A score of 1 to 3 was given to the frequencies obtained for each category. A score of 3 was given to the larger frequency range and a score of 1 to the smaller frequency range. (Table 3). In the “years of study” category, although there were no records in the “illiterate” range, the applicable score was the same score given to the “1 to 3 years” range, due to the relevance of this condition as a determinant of maternal death. The difficulty the teams had in placing value on pregnant women’s reproductive history led to this category being considered to be of isolated importance, and it received the maximum score (3 points) for any result.

Table3 - Category distribution and scores for calculating gestational risk in the municipality of Porto Seguro, Bahia, Brazil 

Categories Score Categories Score
Maternal age (in years) Underlying disease/condition
10 to 14 1 Cardiac 3
15 to 19 2 Chemical/alcohol dependency 2
20 to 29 2 Neurological 2
30 to 39 3 Digestive 2
40 to 49 1 Endocrinal 2
Years of schooling Hematological 2
Illiterate 3 Respiratory 2
1 to 3 3 Other 2
4 to 7 2 Smoking 1
8 to 11 1
12 or more 1
Ethnicity/skin color Reproductive history
White 1 Miscarriage 3
Indigenous 2 Perinatal death 3
Brown 3 Hemorrhagic syndrome 3
Black 3 Preeclampsia 3
Health Region (health districts) Depression 3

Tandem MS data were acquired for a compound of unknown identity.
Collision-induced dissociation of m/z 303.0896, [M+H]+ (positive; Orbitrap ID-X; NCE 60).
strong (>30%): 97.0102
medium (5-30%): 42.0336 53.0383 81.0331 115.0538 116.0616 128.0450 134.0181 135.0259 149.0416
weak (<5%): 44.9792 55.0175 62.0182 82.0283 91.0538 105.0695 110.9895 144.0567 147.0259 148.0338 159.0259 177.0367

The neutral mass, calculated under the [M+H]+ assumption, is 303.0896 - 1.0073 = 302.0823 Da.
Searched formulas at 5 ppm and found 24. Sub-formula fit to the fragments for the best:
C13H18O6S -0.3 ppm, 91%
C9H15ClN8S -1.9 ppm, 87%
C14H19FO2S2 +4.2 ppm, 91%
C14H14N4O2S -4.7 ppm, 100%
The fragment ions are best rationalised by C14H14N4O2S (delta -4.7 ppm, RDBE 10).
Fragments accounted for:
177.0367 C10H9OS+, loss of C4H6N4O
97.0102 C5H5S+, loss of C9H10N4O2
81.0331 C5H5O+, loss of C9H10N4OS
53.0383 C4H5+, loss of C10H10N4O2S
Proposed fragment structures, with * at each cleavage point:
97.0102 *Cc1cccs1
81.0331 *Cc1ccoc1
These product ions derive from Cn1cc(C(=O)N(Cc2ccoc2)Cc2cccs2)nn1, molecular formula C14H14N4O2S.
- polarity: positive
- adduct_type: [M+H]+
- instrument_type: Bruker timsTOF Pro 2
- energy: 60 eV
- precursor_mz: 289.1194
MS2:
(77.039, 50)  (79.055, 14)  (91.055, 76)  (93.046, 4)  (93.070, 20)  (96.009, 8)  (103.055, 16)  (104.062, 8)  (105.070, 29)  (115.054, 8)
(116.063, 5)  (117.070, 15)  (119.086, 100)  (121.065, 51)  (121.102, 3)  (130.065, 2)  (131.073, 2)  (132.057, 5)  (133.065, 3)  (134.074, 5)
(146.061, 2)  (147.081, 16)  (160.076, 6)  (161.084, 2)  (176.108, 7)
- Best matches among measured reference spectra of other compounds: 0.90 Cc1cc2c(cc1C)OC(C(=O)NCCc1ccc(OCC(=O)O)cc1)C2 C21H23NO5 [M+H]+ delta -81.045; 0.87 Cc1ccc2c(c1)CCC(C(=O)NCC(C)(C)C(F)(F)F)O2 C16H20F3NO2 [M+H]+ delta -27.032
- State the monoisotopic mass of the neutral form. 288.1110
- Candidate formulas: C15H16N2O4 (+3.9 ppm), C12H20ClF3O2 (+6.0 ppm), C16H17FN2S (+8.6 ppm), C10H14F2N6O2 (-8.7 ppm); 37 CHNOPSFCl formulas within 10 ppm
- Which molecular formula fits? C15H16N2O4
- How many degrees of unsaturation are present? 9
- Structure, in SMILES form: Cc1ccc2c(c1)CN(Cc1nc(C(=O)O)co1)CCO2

Other 3
Centro 2
Frei Calixto 3
Litoral Sul 3
Rural area 1
Indigenous villages 2

The final score was represented by the sum of the scores of the six categories analyzed. Therefore, gestational risk was classified as regular (4 to 9 points), High (10 to 16 points) or very high (17 points or more) (Figure 1).

Figure 1 - Flowchart of Prenatal care with gestational risk classification 

Based on this new classification, prenatal care priority was determined according to the gestational risk level found. Priority I was attributed to regular risk, meaning that the pregnant woman should follow the team’s routine for medical appointments and exams. In the case of Priority II, waiting time for a medical appointment and prenatal care exams should be reduced to 50%, and in the case of Priority III, access to medical appointments and exams should not take longer than seven days (Figure 1).